Standing behind the espresso machine in Starbucks one morning, barista Maria Renee Soberanes Rios is chatting with me about Spanglish. -Juan laqueo, el carro?
-No sé, voy a chequearlo.
"Asi es," she says as we try to come up with an example dialogue. The new lexicon is a hybrid of the Spanish and English languages, where speakers use code-switching and false cognates to communicate. Rios, 23, who hails from the northern Mexican border state of Sonora says that lower-class country folk use slang like laquear derived from the English verb "to lock," which in the King's Spanish should really be cerrar. Then there is chequear, slang for the English verb "to check," which, if translated in proper Spanish, is verificar.
For Rios, and many who live in Guadalajara, the Spanish colonial heart of Mexico, the use of Spanglish is considered an insult to Hispanic culture. Here in central Mexico, people are prone to rolling their eyes at Spanglish, or for that matter any cultural trend from the frontera, which many locals perceive to be violent and perhaps the reason Mexico gets a bad rep as a corrupt, backwards country.
"It's for the rancheros," Rios says of Spanglish, and with her hand points to a space far from her body, as if she was far-removed from those people.
But in the United States, where an estimated 40 million Hispanics reside, the fusion of Spanish and English has entered into pop culture's mainstream - from the sassy street lyrics in a Reggaeton song to Hallmark's Spanglish greeting cards. Supporters of the new lexicon argue Spanglish should be recognized as a language in its own right, as the lingua franca of immigrants, their children and grand-children, who are trying to bridge the gap between the world of their mother tongue and their newly-adopted language.
A key proponent of Spanglish is Amherst College Spanish Professor Ilan Stavans, whose attempt to translate Cervantes' "Don Quijote" into Spanglish is striking a nerve among linguistic purists in the wake of 2005's 400th anniversary celebration of the novel's first edition.
Critics include members of the elite Royal Spanish Academy in Madrid whose stated objective is to "protect" and "defend" the purity of Castillian Spanish, to the degree that any Spanish speaker can read with facility the original 17th century version of Miguel de Cervantes work, considered by many, to be the crown jewel of Spanish literature.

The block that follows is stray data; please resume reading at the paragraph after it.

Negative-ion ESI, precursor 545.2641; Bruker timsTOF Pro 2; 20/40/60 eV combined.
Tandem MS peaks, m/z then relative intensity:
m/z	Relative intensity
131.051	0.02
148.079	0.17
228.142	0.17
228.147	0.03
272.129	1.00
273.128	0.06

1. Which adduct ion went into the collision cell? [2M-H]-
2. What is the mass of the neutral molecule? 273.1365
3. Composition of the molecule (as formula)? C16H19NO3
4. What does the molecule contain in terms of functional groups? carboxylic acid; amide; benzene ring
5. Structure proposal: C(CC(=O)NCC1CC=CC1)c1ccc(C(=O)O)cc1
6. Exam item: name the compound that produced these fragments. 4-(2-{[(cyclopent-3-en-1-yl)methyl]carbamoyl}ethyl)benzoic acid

Despite the naysayers and having received a death threat from one infuriated correspondent, the Mexican-born Stavans welcomes the debate.
"Academia is a sleepy place," he says. "If anything this makes people think about Spanglish. At least they cannot ignore it."
Stavans was inspired to translate the entire work after in 2003 he published the first chapter of the Spanglish version of Quijote in "Spanglish: The Making of a New American Language," along with a 4,500-word dictionary. He hopes to publish his complete version in two years.
Stavans supporters say that if Quijote can be translated into more than three-dozen languages, among them, Sankrit, Hebrew and Russian, then translating the novel into Spanglish should be no different.
"The most renowned philologists think it's a corruption of the language but in truth it's an evolution of languages. Spanish was also the result of marriage, a marriage between Latin, Greek and Arabic. That's the way languages are formed," said David Valenzuela, an Economics professor at the University of Guadalajara, who grew up near the Mexico-United States border surrounded by the sounds of Spanglish, and frequently lectures on the subject.
He said that erudite intellectuals should think twice before they dismiss what marks an important cultural transition in the Hispanic world. Spanglish was born from the mouths of uneducated masses of immigrants who fled their Hispanic native countries to look for better opportunities in the United States, Valenzuela says. Without Spanglish "those people would be the equivalent of deaf or mute."
Some academics have argued that Spanglish is more than just a language but defines the entire Hispanic-American identity in the United States. Stavans believes the real fury over his work goes beyond a debate over semantics but represents, on a grander scale, a cultural rift among Hispanics around the world.
"There is a whole resentment of the Latino populations in the U.S.," he says. "People of Latin America and Spain are not recognizing that U.S. Latios are no longer Spanish speakers, that they are creating something new."